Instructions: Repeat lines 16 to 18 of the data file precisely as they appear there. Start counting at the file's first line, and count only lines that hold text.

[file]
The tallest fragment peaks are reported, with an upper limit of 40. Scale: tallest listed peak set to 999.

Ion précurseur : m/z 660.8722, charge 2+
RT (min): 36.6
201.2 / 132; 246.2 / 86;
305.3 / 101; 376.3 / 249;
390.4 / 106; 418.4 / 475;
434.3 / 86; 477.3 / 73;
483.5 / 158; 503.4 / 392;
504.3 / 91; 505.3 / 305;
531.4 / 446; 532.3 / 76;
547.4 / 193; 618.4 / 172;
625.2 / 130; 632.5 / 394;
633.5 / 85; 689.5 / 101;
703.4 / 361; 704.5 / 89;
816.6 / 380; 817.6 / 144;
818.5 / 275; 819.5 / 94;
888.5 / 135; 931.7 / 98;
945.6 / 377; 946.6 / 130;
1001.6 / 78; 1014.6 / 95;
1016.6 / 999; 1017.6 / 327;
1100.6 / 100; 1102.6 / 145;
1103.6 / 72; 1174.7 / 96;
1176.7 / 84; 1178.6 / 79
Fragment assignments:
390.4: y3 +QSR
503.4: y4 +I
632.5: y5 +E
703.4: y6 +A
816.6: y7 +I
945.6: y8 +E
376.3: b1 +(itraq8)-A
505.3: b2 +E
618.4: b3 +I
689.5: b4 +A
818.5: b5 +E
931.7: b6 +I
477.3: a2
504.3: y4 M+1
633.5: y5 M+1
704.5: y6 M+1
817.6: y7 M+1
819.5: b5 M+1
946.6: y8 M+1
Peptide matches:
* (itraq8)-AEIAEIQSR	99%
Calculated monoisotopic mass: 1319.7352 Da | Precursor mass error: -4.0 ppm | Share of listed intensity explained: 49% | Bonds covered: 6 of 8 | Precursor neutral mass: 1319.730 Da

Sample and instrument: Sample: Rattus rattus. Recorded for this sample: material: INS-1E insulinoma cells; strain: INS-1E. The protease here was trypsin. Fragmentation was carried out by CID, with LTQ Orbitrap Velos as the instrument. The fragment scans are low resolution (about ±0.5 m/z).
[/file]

818.5 / 275; 819.5 / 94;
888.5 / 135; 931.7 / 98;
945.6 / 377; 946.6 / 130;